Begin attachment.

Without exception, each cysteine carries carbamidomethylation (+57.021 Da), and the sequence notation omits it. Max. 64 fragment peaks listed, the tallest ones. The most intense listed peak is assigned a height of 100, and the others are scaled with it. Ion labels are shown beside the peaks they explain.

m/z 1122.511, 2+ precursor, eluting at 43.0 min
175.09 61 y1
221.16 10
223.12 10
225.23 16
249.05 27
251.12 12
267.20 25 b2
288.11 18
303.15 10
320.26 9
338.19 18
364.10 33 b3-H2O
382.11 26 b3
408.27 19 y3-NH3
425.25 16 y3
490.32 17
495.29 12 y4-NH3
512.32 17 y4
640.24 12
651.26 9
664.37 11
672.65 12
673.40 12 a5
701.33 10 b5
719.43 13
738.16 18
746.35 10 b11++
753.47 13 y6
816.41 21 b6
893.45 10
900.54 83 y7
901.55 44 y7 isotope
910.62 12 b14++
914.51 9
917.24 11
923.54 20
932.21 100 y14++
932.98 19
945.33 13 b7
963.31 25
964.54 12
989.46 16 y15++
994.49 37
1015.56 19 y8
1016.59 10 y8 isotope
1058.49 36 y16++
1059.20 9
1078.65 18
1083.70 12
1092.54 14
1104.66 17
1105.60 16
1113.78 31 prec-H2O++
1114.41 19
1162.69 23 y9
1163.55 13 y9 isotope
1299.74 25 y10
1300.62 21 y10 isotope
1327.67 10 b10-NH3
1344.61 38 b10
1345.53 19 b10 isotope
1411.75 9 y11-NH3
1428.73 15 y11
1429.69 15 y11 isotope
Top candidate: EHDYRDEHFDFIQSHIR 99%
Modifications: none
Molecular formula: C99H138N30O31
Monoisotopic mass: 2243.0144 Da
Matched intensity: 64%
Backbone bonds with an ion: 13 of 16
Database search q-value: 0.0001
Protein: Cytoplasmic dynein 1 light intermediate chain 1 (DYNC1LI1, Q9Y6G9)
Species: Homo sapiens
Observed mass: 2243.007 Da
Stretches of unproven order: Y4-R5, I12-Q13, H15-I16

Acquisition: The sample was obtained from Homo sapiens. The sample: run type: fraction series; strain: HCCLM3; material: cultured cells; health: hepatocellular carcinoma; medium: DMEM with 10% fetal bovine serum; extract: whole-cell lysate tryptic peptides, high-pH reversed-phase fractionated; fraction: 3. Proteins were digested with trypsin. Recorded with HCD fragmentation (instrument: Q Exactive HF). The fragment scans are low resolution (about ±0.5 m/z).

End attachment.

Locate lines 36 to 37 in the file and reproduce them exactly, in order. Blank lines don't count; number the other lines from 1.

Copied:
914.51 9
917.24 11